Type 2 diabetes: What are the advantages and disadvantages of lowering blood sugar with glitazones?
Glitazones have not been shown to be better than other medications at preventing the complications of type 2 diabetes. The drug rosiglitazone was taken off the market because of its unfavourable risk-benefit ratio. There are also safety concerns about the drug pioglitazone, so drug agencies are advising against its use.
People who have type 2 diabetes no longer make enough insulin and have usually also become resistant to the insulin they make. This means that the glucose (sugar) in their blood can no longer be transported into their cells properly, so they have high levels of sugar in their blood (hyperglycemia). Typical symptoms of severe high blood sugar include extreme thirst, needing to go to the toilet a lot, tiredness and itching. But the main problem is that very high blood sugar levels can damage blood vessels over time, which in turn can damage important organs such as the eyes and kidneys. People with type 2 diabetes also have a higher risk of cardiovascular diseases (heart and circulation problems) like heart attacks and strokes.
People do not always need medications to control their blood sugar. Losing some weight and doing more exercise often already makes a difference. If that is not enough, tablets that lower blood sugar levels (so-called oral antidiabetics) can be used. Some people who have type 2 diabetes need insulin too. You can read more about type 2 diabetes, its symptoms, and what medications can help in our feature.
Many different medications are available in the form of tablets for the treatment of type 2 diabetes. The most common of these are metformin and sulfonylureas. Medications called glitazones are among the more recent options. Only one glitazone is still licensed for use in Germany: pioglitazone. Yet the German regulatory body – The Federal Institute for Drugs and Medical Devices (in German: Bundesinstitut für Arzneimittel und Medizinprodukte, or BfArM) – has since June 2011 been advising against taking medications containing the drug pioglitazone. It is suspected that it increases the risk of bladder tumors. You can find more information (in German) on this at BfArM and further below on this page.
The European Medicines Agency (EMA) already decided in September 2010 to take the drug rosiglitazone off the market. One of the main reasons for this was that people who took rosiglitazone had more heart disease and fatal heart attacks. Overall, the risk-benefit ratio of this drug was found to be unfavorable.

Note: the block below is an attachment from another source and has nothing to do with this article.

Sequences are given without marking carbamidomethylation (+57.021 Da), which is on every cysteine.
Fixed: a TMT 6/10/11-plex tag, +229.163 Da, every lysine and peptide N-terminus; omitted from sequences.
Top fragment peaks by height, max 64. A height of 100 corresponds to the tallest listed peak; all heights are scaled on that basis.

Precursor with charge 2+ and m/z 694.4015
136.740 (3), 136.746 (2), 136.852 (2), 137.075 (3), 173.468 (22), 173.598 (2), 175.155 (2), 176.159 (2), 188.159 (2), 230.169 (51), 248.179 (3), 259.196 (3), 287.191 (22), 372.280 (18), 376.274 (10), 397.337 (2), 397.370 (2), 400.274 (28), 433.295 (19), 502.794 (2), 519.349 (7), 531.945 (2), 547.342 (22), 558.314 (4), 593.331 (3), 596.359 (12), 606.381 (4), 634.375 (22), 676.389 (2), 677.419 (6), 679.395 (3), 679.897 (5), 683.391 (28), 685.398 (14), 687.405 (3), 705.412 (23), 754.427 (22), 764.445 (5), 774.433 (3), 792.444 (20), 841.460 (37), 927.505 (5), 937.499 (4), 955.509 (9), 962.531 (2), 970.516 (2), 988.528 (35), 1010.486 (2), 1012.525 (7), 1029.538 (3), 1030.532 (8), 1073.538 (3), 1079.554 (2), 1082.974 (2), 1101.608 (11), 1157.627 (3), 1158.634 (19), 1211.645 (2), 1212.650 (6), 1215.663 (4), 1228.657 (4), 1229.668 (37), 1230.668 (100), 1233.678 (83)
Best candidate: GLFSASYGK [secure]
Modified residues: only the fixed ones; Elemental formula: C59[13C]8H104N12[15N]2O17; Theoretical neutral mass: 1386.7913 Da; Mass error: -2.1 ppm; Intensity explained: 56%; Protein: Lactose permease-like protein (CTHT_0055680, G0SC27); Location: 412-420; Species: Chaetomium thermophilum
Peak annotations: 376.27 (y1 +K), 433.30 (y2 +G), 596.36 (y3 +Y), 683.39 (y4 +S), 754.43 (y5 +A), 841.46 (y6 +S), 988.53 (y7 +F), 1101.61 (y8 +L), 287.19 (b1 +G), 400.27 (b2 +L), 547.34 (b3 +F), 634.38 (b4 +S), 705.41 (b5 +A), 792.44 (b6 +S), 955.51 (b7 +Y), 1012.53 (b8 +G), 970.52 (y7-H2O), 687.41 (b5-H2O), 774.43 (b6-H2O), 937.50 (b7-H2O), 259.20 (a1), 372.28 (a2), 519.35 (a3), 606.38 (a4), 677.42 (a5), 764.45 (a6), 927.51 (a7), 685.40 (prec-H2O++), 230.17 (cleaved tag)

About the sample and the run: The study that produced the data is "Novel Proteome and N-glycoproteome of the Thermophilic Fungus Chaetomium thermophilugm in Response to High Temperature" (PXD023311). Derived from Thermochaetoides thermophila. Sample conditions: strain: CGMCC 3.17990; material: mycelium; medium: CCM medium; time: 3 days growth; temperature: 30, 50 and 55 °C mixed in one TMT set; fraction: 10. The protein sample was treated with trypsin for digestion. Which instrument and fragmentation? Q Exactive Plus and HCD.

In 2008 the German Institute for Quality and Efficiency in Health Care (IQWiG) – the publisher of this website – looked into whether patients with type 2 diabetes benefit from long-term treatment with glitazones. IQWiG was commissioned to do so by the German Federal Joint Committee (G-BA).
What glitazones do and how they are used
Glitazones make the cells in fat, muscle and liver tissue more sensitive to insulin. This means that more sugar is transported from the blood into fat and muscle cells, so the level of sugar in the blood goes down. At the same time, less sugar is released from the liver.
Glitazones were not the first choice for diabetes medication right from the start, so they have not been approved for widespread use in Germany from the beginning: they are only allowed to be prescribed as a stand-alone treatment (monotherapy) if patients had a bad reaction to metformin or if there were other medical reasons why they were not able to take metformin.
Research on glitazones
Researchers from the German Institute for Quality and Efficiency in Health Care (IQWiG) looked for research on the effects of long-term treatment with glitazones in people who have type 2 diabetes. They wanted to know how glitazones work compared to a dummy drug (placebo) and other blood-sugar-lowering medications and strategies. They were also interested in how pioglitazone and rosiglitazone compare to each other. They only looked for studies that lasted at least 24 weeks, and in which the use of glitazones was in line with the approved conditions of use mentioned above.
Their search was restricted to certain kinds of studies called randomized controlled trials. In this kind of study, participants are randomly assigned to different groups. The people in one group use glitazones, and people in the other group(s) use a placebo (dummy treatment), a different medication, or a different combination of medications. In this way researchers can be quite sure that any differences between the groups are due to the different medications they are using.
The IQWiG researchers searched medical databases for this kind of trial and also asked the manufacturers of these medications if there had been any other trials. Of the randomized controlled trials that they found, 7 looked at pioglitazone and 16 looked at rosiglitazone. None of the trials directly compared the two glitazones with each other. A total of more than 11,000 people took part in the trials, all between the ages of 51 and 67. Most of the trials lasted between half a year and a year. Only one trial – the PROactive study, involving over 5,000 participants – monitored people for almost three years on average. But this trial only looked at pioglitazone, and not rosiglitazone.
The advantages and disadvantages of glitazones
Once they had analyzed the trials described above, the IQWiG researchers concluded that, overall, rosiglitazone and pioglitazone have not been shown to have an additional benefit compared to other treatments. They based this conclusion on the research results about deaths and complications caused by damage to blood vessels, such as heart disease, strokes, as well as eye and kidney problems.
The PROactive study provided some data suggesting that people who used pioglitazone to optimize their treatment may have an advantage in terms of deaths, non-fatal heart attacks and strokes if these factors are grouped together. In this study, the participants in the treatment group used pioglitazone on top of the blood-sugar-lowering medication they had been using before. The aim was to optimize their therapy, in other words to reduce their blood sugar to below a certain level. Pioglitazone also seems to benefit people who have already had a stroke: when used to optimize therapy, further strokes were less common.